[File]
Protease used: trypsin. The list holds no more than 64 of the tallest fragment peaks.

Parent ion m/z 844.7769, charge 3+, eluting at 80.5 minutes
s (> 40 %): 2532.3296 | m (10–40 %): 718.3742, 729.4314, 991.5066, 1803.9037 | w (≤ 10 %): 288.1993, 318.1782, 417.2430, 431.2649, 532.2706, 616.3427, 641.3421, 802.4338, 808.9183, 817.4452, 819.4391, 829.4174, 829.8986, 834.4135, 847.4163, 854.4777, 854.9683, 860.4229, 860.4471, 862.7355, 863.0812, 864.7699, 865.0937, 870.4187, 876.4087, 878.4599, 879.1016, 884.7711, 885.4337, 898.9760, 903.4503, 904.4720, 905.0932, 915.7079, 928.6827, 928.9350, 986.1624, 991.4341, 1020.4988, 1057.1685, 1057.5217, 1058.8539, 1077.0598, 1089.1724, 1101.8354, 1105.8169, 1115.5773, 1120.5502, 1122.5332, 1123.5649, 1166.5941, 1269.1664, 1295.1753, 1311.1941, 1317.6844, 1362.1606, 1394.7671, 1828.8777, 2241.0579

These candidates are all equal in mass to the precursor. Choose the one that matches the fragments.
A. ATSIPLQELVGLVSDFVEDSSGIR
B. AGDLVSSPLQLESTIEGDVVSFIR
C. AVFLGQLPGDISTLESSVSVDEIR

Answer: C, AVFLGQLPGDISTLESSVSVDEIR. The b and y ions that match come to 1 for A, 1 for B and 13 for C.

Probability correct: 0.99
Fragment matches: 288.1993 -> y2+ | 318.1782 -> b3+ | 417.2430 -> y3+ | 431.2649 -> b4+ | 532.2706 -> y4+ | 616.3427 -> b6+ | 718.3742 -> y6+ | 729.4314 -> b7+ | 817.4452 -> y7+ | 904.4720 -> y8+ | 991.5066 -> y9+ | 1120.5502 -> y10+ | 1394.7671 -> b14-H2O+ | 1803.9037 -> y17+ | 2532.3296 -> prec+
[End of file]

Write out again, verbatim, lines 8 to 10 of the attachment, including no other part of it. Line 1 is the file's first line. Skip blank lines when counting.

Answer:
Answer: C, AVFLGQLPGDISTLESSVSVDEIR. The b and y ions that match come to 1 for A, 1 for B and 13 for C.

Probability correct: 0.99
Fragment matches: 288.1993 -> y2+ | 318.1782 -> b3+ | 417.2430 -> y3+ | 431.2649 -> b4+ | 532.2706 -> y4+ | 616.3427 -> b6+ | 718.3742 -> y6+ | 729.4314 -> b7+ | 817.4452 -> y7+ | 904.4720 -> y8+ | 991.5066 -> y9+ | 1120.5502 -> y10+ | 1394.7671 -> b14-H2O+ | 1803.9037 -> y17+ | 2532.3296 -> prec+